A. Dimensionality Reduction: For an efficient analysis of a complex data set, dimensionality reduction is critical. Given a data space , dimension reduction methods [12, 13] find a mapping () such that the transformed data vector preserves most of the information of . In [11], we proposed a method based on Infinite Independent Component Analysis (I-ICA) [14] for the EEG feature selection task. In this paper, to enhance the dimensionality reduction process, a Principal Component Analysis (PCA) method is applied before I-ICA. PCA generates a diagonal covariance matrix from the input data [15, 16, 17]. Then, using a transformation each dimension is normalized such that the covariance matrix is equal to the identity matrix [18]. As a result, small trailing eigenvalues are discarded and also computational complexity is decreased by minimizing pairwise dependencies. In this combination, PCA decorrelates the input EEG raw data and the remaining higher-order dependencies are separated by I-ICA. The proposed method for dimensionality reduction is described in Algorithm 1.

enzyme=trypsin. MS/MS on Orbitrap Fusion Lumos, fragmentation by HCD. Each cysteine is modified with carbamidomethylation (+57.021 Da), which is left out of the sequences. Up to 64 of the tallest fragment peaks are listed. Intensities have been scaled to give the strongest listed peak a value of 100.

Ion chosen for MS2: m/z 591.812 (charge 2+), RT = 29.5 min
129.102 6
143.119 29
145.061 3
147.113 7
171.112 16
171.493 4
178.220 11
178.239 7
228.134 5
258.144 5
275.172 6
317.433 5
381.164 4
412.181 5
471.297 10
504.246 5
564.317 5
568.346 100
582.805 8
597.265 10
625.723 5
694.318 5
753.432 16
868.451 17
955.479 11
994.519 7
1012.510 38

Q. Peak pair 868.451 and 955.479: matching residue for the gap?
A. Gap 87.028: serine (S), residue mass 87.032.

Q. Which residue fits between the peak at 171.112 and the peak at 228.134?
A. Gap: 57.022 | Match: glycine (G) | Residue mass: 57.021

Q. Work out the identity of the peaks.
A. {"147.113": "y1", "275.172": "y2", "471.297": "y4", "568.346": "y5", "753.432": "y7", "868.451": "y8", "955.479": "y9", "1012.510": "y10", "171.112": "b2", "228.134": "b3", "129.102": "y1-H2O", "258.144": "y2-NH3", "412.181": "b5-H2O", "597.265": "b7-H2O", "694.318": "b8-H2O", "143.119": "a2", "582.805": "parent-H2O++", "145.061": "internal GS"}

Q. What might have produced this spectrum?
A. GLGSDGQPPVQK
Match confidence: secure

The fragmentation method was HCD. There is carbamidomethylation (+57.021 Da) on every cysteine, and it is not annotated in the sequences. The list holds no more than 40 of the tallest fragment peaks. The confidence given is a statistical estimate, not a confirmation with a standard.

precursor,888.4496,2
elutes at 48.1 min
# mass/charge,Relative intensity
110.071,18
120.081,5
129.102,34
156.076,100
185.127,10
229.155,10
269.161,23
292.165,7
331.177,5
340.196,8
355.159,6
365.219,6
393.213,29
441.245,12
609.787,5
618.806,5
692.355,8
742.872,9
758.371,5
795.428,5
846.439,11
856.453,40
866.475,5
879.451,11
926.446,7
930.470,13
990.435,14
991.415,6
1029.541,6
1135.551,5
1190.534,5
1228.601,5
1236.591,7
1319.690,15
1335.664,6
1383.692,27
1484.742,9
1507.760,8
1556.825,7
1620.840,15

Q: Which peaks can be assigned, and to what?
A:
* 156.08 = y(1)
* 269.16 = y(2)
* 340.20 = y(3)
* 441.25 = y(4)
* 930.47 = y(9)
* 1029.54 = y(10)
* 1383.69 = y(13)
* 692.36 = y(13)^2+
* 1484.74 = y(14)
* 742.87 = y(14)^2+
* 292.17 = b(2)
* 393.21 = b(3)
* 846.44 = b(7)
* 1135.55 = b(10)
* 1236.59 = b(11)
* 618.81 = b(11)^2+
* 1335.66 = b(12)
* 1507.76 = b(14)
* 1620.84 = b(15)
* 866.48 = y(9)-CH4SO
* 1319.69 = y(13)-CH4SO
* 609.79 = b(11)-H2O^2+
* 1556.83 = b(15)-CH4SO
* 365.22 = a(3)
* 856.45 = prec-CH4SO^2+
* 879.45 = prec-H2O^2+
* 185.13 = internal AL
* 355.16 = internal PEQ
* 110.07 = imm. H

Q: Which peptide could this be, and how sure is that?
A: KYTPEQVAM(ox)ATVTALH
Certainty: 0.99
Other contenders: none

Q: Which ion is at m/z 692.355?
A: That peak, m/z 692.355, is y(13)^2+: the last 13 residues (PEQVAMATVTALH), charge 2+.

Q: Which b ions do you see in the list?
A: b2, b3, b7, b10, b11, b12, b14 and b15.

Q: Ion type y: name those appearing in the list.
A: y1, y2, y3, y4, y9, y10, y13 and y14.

Input: D-dimensional EEG raw data
Output:  M-dimensional signal
denotes the element wise multiplication Compute Covariance matrix of D Choose P largest eigenvalues Find , Y is N dimensional for  do
      
end for
for  do
       Define as activity of source for sample Define as the active sources Calculate by for  do
             Define as the column of Find by Find by Find by Calculate by if then if then
       end for
      
end for
Find by Extract from
Algorithm 1 Dimension Reduction by PCA + I-ICA

B. Deep Network: A stacked autoencoder which is a class of deep neural networks [19] with two sparse encoders as hidden layers is developed. Stacked autoencoder captures the hierarchical grouping of the EEG input for seizure prediction task. The encoder maps the input to a hidden representation. The size of the second hidden layer is designed less than the first hidden layer so the second encoder learns an even smaller representation of the input data. The deep network structure is shown in Fig 1. Hidden layers are trained individually in an unsupervised method. The training data without labels are used to replicate the input from the output in the training step. To enforce a constraint on the sparsity of the output from the hidden layer, the impact of a sparsity regularizer is controlled. The first autoencoder tends to learn first-order features in the raw EEG input. Using the primary features as the input to second hidden layer, the second-order features are extracted. Then, a softmax layer is trained and the layers are joined to form a deep network. Finally, the deep network is trained one final time in a supervised manner. The pseudocode of the proposed classification method is shown in Algorithm 2.